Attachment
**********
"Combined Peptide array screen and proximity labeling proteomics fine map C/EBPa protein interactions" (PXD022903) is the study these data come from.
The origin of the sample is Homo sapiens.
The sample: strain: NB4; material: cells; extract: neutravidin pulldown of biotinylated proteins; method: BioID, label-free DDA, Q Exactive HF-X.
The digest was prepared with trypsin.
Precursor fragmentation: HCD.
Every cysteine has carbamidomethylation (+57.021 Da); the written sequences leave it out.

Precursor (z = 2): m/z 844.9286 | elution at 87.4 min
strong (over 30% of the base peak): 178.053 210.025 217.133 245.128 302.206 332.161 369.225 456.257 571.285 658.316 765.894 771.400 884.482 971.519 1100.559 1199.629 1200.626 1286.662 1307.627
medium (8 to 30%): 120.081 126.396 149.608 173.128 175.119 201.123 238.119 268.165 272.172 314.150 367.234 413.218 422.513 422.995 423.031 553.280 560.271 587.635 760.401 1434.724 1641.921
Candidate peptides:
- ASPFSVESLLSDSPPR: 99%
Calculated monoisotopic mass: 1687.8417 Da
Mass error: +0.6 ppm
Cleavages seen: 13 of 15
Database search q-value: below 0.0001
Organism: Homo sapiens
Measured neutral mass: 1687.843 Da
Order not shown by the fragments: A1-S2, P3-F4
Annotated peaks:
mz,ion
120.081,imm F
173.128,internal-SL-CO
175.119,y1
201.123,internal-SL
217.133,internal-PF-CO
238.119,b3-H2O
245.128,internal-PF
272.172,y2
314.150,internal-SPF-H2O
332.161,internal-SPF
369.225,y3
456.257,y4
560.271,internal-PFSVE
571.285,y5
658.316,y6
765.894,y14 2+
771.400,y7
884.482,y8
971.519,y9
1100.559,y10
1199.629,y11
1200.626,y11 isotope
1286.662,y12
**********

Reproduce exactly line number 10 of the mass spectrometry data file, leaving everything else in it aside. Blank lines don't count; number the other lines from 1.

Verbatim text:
Candidate peptides: